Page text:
The goal of making the administration more effective was largely not achieved. In June 2006, the ombudsman for SGB II stated in its final report that the legal structure “ARGE” in its then current form could not be administered.


A frequent point of contention between the job centers in the form of a working group was the division of administrative costs between the municipality and the employment agency. The federal government expected a municipal participation of at least 12.6%. In 2007, individual working groups were terminated because the municipal side was not willing to participate to this extent. From 2011, the communal financing share was therefore regulated uniformly by law and initially amounted to 12.6% nationwide. From April 2011, following the introduction of new services for the education and participation of children, the participation rate was increased to 15.2%. In return, the federal government pays a higher share of the accommodation costs.

Attacks on job center employees

A study by the German Statutory Accident Insurance , in which 2194 employees were surveyed between January 2008 and January 2009, showed that every fourth job center employee has already been the victim of an assault. The most frequent attacks are therefore insults or refusals (especially when asked to leave). Almost 70 percent of the respondents occasionally or often feel threatened or unsafe. Physical attacks, on the other hand, are rather rare. The study found that an employee is physically attacked an average of twice a year.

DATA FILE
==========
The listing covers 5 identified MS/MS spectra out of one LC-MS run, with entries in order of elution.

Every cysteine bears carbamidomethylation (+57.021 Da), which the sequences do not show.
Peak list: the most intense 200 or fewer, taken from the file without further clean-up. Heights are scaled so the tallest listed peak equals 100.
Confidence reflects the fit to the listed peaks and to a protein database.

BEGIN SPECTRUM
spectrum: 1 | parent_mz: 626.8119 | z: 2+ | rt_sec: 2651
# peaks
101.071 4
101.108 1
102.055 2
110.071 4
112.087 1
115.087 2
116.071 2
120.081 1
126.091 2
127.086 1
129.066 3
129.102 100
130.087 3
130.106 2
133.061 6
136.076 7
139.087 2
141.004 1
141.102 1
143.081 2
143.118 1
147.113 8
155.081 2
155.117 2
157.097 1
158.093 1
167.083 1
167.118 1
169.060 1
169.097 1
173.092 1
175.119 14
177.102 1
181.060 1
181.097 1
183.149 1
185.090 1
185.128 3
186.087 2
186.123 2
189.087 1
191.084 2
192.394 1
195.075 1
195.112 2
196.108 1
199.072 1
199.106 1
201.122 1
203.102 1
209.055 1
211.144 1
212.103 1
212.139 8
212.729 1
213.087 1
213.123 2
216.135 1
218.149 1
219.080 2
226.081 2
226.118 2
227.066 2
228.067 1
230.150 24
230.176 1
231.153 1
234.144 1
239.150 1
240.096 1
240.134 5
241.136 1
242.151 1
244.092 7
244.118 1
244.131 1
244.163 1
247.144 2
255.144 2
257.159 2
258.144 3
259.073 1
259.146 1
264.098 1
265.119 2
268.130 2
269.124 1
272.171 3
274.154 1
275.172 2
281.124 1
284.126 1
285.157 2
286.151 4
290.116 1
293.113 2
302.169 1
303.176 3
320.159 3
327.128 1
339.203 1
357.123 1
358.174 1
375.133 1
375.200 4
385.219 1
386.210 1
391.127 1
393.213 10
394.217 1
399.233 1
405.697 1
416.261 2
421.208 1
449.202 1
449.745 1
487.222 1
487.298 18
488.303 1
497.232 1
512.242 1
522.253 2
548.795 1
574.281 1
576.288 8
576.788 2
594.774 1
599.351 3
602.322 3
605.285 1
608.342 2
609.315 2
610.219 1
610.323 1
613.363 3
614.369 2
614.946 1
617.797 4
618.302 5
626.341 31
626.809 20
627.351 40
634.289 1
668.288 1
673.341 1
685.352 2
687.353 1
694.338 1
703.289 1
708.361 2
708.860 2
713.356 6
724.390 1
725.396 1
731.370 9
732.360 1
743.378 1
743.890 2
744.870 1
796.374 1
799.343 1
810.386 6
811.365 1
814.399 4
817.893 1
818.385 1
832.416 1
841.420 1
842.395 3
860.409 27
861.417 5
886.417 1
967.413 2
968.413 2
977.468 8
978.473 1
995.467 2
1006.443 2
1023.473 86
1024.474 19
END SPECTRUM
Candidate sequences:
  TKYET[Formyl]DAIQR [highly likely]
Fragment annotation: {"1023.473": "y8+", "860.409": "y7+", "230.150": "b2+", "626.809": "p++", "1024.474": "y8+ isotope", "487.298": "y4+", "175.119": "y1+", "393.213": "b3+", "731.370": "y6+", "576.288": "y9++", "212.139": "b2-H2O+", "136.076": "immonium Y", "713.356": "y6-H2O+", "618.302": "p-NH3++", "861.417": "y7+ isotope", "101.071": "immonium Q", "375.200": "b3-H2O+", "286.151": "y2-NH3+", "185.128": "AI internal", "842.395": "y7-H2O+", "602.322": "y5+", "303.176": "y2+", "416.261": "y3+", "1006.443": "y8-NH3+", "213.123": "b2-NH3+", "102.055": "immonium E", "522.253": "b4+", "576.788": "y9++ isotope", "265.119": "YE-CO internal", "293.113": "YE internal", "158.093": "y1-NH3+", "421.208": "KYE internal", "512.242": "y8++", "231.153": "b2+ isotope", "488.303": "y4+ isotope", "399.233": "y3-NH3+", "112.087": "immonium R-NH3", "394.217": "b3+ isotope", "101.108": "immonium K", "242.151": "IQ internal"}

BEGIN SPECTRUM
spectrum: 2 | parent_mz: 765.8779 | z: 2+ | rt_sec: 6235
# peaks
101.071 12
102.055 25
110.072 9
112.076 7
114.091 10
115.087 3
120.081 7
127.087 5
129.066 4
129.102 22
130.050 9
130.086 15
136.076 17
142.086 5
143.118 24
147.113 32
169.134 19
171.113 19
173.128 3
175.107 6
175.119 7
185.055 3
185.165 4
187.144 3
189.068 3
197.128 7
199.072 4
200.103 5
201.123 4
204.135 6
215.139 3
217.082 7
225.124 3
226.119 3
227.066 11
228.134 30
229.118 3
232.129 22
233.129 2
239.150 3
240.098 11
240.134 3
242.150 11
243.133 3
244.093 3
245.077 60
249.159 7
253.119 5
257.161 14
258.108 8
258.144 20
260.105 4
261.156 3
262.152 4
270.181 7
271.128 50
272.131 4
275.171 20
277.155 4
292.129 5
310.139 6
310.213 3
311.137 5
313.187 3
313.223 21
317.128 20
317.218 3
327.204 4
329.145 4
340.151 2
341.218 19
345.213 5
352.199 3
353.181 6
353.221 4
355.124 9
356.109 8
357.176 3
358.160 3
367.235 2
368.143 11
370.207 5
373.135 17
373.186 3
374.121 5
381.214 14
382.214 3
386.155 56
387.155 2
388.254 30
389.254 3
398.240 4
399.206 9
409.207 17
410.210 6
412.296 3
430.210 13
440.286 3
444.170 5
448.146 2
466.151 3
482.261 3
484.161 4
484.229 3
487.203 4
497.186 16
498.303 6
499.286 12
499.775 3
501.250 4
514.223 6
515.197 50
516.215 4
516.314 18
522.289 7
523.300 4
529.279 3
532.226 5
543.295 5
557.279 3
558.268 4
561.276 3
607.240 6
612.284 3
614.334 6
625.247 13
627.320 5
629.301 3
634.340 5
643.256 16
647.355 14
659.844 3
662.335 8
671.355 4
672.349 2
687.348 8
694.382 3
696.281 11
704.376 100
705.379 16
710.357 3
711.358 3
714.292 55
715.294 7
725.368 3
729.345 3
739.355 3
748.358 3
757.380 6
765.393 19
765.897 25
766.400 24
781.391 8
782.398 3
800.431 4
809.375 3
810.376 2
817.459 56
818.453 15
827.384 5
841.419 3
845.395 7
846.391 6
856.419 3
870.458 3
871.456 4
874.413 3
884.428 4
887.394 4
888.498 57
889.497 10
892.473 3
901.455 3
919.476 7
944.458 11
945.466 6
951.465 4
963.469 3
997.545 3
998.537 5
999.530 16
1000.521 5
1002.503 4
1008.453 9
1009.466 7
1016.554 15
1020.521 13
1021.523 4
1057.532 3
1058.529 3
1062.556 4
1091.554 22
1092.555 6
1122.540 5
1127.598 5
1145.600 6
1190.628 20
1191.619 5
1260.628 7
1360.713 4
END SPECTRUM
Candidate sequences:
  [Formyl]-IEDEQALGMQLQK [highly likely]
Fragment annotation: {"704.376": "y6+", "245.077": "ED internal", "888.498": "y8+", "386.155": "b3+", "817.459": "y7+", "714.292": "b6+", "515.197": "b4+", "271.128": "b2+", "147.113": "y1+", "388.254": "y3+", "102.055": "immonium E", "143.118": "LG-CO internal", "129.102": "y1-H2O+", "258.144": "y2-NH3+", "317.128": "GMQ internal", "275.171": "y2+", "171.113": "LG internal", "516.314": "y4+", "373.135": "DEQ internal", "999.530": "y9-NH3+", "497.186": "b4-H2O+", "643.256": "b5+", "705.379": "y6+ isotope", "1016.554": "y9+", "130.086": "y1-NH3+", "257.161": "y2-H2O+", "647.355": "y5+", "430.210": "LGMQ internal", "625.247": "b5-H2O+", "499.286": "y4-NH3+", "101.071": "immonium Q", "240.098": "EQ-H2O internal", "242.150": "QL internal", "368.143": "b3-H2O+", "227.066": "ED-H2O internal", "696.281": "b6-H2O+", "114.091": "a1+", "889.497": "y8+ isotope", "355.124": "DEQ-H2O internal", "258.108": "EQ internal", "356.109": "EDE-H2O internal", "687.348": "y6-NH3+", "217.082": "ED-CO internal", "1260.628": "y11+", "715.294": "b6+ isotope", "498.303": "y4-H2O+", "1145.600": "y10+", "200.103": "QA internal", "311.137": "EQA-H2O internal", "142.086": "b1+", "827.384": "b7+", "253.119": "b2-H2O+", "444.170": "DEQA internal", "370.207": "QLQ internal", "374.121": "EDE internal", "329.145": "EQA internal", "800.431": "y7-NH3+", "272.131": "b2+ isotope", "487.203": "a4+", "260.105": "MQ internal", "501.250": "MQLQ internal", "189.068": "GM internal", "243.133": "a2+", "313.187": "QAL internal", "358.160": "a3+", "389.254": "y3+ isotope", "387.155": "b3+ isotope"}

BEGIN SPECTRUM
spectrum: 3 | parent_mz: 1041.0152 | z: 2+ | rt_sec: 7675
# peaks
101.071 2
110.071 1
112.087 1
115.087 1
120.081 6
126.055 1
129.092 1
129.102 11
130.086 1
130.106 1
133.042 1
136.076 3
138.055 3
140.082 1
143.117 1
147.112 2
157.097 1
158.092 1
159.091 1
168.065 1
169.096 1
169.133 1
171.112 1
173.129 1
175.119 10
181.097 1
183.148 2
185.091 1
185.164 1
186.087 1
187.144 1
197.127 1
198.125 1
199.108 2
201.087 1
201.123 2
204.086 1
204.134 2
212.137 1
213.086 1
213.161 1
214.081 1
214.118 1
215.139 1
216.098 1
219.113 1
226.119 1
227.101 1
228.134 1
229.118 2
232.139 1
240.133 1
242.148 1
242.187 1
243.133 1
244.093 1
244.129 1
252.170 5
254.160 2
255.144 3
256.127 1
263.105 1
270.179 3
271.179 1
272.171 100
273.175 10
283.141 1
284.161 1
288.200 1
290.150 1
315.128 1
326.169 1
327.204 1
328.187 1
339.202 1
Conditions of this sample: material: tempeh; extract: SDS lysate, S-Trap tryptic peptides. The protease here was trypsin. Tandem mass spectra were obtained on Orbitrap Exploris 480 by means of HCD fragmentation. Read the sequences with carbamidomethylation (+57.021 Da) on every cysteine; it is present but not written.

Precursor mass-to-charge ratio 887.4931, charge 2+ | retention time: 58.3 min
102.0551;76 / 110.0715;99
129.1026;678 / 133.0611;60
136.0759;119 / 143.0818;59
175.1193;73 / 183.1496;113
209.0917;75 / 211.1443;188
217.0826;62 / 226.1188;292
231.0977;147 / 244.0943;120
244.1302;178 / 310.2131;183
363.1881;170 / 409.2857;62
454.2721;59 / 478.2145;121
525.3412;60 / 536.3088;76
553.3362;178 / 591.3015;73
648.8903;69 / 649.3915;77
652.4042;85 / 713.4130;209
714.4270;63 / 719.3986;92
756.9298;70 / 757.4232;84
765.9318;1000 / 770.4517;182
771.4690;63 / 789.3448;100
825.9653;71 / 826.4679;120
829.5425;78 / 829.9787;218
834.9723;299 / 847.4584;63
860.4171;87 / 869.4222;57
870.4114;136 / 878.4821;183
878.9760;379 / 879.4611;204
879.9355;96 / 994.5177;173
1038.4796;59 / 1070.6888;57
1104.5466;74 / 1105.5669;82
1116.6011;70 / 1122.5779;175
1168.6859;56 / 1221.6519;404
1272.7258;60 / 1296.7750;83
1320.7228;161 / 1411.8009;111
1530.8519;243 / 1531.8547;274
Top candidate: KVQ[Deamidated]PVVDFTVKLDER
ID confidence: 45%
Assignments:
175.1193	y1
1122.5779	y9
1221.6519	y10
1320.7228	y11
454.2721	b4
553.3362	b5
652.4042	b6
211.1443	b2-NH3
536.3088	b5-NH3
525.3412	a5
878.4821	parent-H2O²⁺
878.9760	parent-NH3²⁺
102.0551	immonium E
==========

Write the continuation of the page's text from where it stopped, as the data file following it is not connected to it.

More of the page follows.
See also

Web links

Wiktionary: Jobcenter  - explanations of meanings, word origins, synonyms, translations
Commons : Jobcenter  - collection of pictures, videos and audio files


  • Isabel Horstmann: In the jungle of measures - an application trainer reports. EWK Verlag 2008. ISBN 978-3938175408 . Paperback: 202 pages

Individual evidence

  1. Modern services on the labor market, proposals from the commission to reduce unemployment and to restructure the Federal Labor Office, p. 65 ff  ( page no longer available , search in web archivesInfo: The link was automatically marked as defective. Please check the link according to the instructions and then remove this notice. (PDF file; 12.31 MB).@1@ 2Template: Dead Link /  
  2. Newsletter of the Federal Employment Agency: and labor market reporting No. 6/2010 from May 4, 2010 ( Memento of the original from October 4, 2013 in the Internet Archive ) Info: The archive link was inserted automatically and has not yet been checked. Please check the original and archive link according to the instructions and then remove this notice. @1@ 2Template: Webachiv / IABot /